SIDNEY – Parking issues and abandoned vehicles. Substandard housing and maybe even a deserted homeless camp along the railroad tracks.
The town of Sidney is like a microcosm of many other small towns that face similar issues, but with a population of less than 100, it has fewer people to choose from who will step up and serve in a public capacity to address those issues and run the town.
On Tuesday, Feb. 25, the town saw its latest vacancy filled with the appointment of Lydia Neal to serve as the town clerk-treasurer.
Neal is the fourth person to be appointed to an elected position in the town in the past two months after it was realized a town councilman and the clerk-treasurer had been serving without being properly elected or appointed. Another councilman resigned along with others due to health issues.
Neal replaces Etta Hurd, who had been appointed as clerk-treasurer in January, but resigned just a few weeks later because of personal issues.
“My town needs me,” Neal told reporters and a handful of people who had gathered at the Sidney-Jackson Township Community Building on Tuesday night.
“This town needs some help and I want to step up and do what I can,” she said.
Neal grew up outside of Sidney, moved away at the age of 18 and returned about 22 years ago. She describes her work history as being a “jack of all trades,” but said she loves working with numbers and sounded eager to get to work.
Neal, accompanied by her husband, Ron, said she once served on the town council years ago, but could not recall exactly when.
Those in attendance, as well as Republican leaders – Kosciusko County Chair Mike Ragan and precinct committeeman Tony Ciriello – applauded her willingness to serve.
While some view Sidney as a town with little activity, Ciriello underscored the importance of serving the community.
“There’s a lot of activity down here. There’s a lot of lives affected by this and a lot of lives affected by the town board decisions and what the clerk-treasurer will do,” Ciriello said.
“I hope you all will have a good working relationship and get things done for the benefit of the citizens here because it’s so important that Sidney remains thriving as it is – even as small as it is,” he said.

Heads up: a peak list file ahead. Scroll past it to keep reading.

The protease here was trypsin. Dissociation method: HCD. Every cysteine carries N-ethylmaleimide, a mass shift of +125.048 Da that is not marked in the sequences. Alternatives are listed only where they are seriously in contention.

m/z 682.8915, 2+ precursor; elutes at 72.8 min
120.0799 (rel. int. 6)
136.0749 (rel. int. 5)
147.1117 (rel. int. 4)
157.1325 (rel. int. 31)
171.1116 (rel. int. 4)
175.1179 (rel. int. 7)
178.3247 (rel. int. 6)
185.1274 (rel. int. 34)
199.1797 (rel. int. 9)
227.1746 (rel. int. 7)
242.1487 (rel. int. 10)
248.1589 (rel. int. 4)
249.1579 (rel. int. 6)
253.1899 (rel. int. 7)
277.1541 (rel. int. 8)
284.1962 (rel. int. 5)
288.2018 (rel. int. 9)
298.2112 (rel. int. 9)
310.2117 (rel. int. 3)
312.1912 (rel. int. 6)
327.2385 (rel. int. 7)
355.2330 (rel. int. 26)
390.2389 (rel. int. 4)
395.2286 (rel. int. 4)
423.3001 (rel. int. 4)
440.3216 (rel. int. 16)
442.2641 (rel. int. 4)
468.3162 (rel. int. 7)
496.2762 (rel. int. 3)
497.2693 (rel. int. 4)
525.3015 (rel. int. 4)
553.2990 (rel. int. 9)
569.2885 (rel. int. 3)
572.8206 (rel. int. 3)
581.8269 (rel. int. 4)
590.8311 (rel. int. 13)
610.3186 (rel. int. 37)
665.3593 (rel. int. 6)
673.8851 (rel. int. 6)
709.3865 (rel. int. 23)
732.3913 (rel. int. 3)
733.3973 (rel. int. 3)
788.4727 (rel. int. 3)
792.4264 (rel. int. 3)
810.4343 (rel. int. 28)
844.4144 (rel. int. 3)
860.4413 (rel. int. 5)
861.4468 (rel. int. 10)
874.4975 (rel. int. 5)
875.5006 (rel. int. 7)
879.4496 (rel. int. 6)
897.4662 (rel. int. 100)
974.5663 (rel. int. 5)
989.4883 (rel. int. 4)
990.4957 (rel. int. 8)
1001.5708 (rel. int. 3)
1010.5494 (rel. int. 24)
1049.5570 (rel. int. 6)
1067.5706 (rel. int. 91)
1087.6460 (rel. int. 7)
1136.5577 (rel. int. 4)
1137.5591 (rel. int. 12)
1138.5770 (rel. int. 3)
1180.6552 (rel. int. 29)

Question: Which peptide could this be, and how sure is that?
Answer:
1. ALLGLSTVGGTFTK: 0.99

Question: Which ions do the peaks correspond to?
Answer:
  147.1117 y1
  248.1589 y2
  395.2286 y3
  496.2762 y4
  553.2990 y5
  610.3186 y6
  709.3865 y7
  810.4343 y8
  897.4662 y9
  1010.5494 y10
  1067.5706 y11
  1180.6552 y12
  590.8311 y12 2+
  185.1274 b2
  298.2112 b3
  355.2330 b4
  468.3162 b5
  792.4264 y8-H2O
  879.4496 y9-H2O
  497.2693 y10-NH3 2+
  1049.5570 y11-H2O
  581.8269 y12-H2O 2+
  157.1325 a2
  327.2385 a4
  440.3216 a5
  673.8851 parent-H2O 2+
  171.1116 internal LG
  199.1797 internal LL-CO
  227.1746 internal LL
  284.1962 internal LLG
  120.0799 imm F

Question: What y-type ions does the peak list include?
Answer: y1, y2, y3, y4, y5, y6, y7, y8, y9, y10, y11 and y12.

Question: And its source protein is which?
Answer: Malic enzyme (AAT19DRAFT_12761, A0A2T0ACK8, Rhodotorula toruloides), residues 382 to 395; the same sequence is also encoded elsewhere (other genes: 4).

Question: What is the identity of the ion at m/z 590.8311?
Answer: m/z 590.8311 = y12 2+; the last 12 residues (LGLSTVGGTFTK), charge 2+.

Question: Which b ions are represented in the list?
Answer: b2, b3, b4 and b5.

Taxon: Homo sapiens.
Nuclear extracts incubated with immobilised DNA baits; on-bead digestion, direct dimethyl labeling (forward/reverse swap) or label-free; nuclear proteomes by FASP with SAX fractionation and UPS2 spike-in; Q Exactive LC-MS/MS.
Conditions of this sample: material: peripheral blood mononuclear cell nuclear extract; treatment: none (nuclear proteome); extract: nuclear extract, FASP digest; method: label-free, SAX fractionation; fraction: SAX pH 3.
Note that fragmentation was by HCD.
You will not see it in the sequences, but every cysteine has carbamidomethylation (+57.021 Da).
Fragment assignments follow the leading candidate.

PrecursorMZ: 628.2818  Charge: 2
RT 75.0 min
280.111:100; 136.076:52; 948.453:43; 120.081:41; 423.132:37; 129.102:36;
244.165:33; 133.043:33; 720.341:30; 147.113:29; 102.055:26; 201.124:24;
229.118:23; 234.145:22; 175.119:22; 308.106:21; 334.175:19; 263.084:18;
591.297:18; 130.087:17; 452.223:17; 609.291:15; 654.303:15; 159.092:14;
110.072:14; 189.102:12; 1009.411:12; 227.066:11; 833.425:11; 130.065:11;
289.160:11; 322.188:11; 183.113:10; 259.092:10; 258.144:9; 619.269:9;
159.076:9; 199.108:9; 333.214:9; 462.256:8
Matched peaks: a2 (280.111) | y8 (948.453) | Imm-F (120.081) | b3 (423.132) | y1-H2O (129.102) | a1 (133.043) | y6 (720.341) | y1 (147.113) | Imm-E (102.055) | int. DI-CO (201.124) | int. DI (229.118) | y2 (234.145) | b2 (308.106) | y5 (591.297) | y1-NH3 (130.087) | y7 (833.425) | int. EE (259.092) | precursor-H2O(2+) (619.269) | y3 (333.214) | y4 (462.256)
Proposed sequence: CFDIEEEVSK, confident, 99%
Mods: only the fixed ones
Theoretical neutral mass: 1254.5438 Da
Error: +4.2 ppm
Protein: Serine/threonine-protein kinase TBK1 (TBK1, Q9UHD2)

Neal was set to begin work one day after her appointment and a big part of her job will be to update town records.
The town council’s next meeting will be on March 9.
Along with a new clerk-treasurer, the town council is now comprised of council president Jack Wolfe and newcomers Sharon Rancourt and Gavin Parrett.
Council’s first meeting with new leadership earlier this month led to proposals from Rancourt to improve communications and transparency.
Rancourt said she’s been working with the clerk-treasurer in Silver Lake and the Kosciusko County Auditor to make sure the town is doing things correctly.
She said that based on previous audits from the state, the town needs to get up to speed on training compliance, which is fairly simple. She said there also appear to be discrepancies in bookkeeping.
Rancourt said she’d learned that the town had been maintaining the status quo in ways that were acceptable to local officials, but were not in compliance with the state.
“We can’t do that anymore. We’re in 2020. We have to be willing to make changes and we have to be willing to make hard decisions that may buck the system as it used to be, but you have to sometimes make hard decision now so that you can look to the future and make decisions for what is best for the community,” Rancourt said Tuesday night after the appointment was announced.
Ragan made the appointment himself because there is only one precinct committeeman – Cirilello – representing Jackson Township.
After two months of unexpected transitions, officials hope the town finds some stability.
“I hope this is the last time that we’re called upon to do something like this,” Ragan said of the recent number of caucuses called to fill vacancies in Sidney.